Radio waves have been cooled to close to their quantum ground state, a process that removes the noise in radio detection, allowing even the faintest signals to stand out. The achievement could advance many areas of research where small temperature fluctuations impede progress, including the detection of dark matter, a necessary step to explaining the composition of 85 percent universe’s mass.
Radio stations may aspire to be cool, but for most people the idea of the radio waves themselves having a temperature feels like a category error. However, the antenna with which we detect radio waves are made up of atoms that, like everything else in the universe, move around randomly, introducing noise in the system. Since the movements reflect the antenna’s temperature physicists refer to affected radio signals as hot.
A nearby powerful radio signal can overwhelm any heat in the system, so we can listen to our favorite music with clarity. However, when trying to tap into radio waves at the edge of our capacity to hear, cooling the antenna, and thus the waves themselves, is vital to avoid being overwhelmed with static. A team from Delft University of Technology have announced in Science Advances they have brought radio waves to near the coolest temperatures possible.
For ordinary cooling purposes an object can be bathed in a very cold medium, such as liquid nitrogen, that draws heat away. When even colder temperatures are required, such as to remove heat that might overpower signals from an MRI machine, liquid helium is used instead, bringing temperatures down to just 2.2 degrees above absolute zero.
Even that is far too warm some research purposes, however. Optical, infrared and gigahertz frequency telescopes have used quantum techniques to cool electromagnetic radiation, but these have failed for frequencies in the hundreds of megahertz, coincidentally those used by FM radio stations.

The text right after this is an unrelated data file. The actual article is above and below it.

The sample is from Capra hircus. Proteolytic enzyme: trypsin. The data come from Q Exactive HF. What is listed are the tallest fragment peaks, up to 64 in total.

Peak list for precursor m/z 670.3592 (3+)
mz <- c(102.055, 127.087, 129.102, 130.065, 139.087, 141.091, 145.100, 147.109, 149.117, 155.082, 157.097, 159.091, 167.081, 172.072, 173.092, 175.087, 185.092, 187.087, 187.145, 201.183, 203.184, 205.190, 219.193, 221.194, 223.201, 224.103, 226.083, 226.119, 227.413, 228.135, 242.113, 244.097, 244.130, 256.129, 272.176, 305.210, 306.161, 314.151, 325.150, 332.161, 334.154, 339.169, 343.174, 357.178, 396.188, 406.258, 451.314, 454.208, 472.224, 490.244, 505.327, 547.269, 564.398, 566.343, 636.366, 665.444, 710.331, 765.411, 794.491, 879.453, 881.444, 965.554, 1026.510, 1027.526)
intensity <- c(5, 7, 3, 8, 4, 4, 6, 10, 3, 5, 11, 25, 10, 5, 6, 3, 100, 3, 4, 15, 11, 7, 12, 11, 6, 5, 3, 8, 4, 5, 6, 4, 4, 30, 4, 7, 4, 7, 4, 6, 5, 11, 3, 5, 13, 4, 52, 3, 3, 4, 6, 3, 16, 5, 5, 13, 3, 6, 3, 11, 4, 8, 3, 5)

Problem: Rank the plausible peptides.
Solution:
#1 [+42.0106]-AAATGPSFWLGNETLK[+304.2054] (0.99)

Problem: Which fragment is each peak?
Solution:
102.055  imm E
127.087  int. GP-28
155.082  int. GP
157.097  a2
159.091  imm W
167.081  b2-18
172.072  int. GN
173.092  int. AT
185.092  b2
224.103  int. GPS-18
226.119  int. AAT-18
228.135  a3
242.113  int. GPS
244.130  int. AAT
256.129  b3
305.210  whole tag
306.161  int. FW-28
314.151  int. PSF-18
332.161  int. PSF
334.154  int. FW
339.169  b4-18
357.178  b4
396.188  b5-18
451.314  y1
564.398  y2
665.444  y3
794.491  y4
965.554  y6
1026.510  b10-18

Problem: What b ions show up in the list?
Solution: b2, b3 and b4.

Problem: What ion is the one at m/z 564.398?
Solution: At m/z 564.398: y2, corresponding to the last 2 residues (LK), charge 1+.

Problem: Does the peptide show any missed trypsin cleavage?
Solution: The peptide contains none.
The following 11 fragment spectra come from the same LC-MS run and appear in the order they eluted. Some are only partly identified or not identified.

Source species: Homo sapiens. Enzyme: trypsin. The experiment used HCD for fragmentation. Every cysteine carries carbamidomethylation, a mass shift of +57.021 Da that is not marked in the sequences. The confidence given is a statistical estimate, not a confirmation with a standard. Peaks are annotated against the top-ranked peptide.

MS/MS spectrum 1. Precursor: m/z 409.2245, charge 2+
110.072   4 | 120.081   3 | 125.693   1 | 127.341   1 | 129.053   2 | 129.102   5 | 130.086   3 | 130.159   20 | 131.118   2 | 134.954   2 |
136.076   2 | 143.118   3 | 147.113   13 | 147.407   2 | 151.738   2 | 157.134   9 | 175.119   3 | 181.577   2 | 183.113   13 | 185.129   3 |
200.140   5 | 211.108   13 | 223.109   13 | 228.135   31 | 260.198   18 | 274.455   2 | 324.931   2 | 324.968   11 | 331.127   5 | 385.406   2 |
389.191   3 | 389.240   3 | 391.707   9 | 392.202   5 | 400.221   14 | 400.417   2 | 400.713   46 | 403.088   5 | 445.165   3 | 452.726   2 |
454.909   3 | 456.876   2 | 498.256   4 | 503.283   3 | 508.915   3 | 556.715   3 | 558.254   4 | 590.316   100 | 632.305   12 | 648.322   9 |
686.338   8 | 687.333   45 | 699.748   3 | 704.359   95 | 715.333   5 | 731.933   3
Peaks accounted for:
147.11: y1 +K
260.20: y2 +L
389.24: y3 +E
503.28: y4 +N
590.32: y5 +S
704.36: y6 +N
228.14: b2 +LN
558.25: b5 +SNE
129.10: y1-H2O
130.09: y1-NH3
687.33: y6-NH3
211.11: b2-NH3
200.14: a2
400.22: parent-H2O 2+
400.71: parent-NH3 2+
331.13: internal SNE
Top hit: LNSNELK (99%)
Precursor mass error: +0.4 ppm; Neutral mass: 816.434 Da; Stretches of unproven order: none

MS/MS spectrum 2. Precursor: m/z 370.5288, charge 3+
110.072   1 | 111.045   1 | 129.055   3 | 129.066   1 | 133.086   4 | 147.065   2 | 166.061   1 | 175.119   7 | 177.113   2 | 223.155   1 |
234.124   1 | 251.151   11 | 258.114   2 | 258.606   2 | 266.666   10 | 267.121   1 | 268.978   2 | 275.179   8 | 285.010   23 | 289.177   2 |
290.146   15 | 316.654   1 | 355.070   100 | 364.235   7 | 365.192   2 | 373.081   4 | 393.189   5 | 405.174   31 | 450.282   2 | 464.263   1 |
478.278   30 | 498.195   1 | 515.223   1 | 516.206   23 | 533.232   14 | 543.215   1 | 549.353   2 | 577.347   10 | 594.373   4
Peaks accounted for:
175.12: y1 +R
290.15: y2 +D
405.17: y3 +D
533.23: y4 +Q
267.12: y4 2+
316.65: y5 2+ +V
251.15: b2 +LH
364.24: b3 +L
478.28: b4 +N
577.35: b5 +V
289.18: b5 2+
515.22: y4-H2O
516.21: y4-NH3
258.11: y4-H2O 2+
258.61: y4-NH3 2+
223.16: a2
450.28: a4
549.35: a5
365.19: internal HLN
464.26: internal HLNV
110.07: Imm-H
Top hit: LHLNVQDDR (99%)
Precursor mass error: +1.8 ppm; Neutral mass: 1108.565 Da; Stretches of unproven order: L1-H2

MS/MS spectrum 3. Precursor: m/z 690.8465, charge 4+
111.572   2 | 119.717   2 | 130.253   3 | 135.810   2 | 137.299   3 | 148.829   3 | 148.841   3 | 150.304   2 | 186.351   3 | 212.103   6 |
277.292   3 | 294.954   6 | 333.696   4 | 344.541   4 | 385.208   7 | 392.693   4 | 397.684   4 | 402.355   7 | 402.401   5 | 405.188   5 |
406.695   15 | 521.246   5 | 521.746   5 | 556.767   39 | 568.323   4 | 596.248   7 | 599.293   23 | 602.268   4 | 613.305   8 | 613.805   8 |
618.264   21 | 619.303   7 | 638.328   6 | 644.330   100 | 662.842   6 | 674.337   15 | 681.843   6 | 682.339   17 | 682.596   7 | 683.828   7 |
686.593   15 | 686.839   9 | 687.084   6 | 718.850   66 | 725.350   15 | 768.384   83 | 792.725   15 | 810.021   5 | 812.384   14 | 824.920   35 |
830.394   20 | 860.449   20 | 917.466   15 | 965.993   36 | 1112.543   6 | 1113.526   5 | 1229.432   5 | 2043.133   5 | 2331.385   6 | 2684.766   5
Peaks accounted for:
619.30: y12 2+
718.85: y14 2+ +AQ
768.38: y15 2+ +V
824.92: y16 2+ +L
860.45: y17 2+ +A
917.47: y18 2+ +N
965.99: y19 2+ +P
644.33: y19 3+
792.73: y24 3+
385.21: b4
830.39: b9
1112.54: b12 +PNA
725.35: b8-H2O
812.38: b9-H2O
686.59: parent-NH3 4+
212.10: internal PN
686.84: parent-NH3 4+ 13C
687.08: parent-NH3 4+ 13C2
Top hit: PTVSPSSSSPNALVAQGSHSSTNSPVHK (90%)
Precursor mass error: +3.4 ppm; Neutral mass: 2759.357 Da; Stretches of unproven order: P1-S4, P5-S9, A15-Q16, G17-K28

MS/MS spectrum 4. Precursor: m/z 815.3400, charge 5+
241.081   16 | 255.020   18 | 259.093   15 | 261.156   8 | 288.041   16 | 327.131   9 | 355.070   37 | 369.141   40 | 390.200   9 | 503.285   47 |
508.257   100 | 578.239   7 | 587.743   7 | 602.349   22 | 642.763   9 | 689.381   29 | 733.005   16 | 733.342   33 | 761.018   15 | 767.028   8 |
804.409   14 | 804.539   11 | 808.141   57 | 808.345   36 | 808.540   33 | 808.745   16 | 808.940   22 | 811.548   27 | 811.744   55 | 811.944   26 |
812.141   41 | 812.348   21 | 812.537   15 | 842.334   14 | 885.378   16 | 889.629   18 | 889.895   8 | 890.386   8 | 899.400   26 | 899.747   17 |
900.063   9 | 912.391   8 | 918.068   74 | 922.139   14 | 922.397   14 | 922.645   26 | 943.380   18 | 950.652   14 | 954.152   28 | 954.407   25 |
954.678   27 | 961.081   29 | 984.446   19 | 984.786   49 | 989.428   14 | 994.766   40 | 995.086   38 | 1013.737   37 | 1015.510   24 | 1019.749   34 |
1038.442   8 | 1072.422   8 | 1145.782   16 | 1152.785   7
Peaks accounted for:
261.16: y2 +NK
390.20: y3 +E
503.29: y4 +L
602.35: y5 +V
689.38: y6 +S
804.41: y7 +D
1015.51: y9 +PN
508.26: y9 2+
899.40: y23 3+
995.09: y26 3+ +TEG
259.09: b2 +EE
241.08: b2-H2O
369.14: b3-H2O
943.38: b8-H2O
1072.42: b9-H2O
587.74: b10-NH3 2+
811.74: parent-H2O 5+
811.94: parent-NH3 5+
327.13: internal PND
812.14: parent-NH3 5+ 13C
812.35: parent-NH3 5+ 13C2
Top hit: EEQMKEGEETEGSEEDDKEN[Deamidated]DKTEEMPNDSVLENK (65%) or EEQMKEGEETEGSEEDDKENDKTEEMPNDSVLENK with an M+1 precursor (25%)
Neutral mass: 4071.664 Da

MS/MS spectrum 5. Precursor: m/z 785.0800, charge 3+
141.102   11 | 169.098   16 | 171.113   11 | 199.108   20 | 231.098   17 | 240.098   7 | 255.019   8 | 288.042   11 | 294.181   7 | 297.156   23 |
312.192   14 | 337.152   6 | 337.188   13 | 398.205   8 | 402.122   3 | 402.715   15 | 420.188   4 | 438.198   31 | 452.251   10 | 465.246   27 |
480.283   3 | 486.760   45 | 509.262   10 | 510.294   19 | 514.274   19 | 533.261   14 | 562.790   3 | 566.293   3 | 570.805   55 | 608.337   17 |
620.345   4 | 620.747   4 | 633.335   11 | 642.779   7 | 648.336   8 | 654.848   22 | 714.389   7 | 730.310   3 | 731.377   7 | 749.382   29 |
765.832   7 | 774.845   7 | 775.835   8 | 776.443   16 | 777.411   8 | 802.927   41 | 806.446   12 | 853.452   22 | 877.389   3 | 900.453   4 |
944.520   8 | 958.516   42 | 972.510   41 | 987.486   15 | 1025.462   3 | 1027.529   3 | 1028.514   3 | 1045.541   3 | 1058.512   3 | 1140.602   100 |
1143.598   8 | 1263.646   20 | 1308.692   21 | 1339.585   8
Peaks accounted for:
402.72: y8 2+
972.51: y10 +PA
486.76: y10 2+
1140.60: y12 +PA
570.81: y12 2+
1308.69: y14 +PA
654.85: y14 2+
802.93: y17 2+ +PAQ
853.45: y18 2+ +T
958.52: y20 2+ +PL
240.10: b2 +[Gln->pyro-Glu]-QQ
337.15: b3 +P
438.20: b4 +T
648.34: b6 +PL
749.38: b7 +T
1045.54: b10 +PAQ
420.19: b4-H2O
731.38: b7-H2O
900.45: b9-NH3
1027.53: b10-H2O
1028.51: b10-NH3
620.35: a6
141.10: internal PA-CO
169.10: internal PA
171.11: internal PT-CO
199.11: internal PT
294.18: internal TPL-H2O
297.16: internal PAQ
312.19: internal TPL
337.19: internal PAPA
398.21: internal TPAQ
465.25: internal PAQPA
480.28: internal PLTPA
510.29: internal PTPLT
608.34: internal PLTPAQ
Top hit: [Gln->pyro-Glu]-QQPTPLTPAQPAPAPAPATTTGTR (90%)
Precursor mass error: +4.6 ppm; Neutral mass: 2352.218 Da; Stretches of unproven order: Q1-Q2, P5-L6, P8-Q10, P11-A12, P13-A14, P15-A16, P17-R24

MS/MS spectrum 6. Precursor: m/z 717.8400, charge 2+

It’s this part of the spectrum Professor Gary Steele and co-authors are seeking to cool. They used an adaptation of the laser cooling techniques that recently set a world record of 38 picoKelvins (38 trillionths of a degree above absolute zero). The adapted process is known as photon pressure coupling and uses the radiation pressure of photons at one frequency to draw heat from those elsewhere on the electromagnetic spectrum. Steele and co-authors coupled two superconducting circuits and transferred heat from one to the other to achieve their stunning cold radio waves.
“The dominant noise left over in the circuit is only due to quantum fluctuations, the noise that comes from the strange quantum jumps predicted by quantum mechanics,” Steele said in a statement.
The general idea of photo pressure coupling has been around for several years, but the paper claims the authors achieved coupling strength around 10 times better than anything reported previously. This pushed the radio signals to record low temperatures, but the team describe ways in which they expect to go lower still, taking effective temperatures “far below the physical temperature of any bath.” These could allow radio detection far more sensitive than anything achieved so far, which could prove invaluable for dark matter detection or certain quantum computing operations.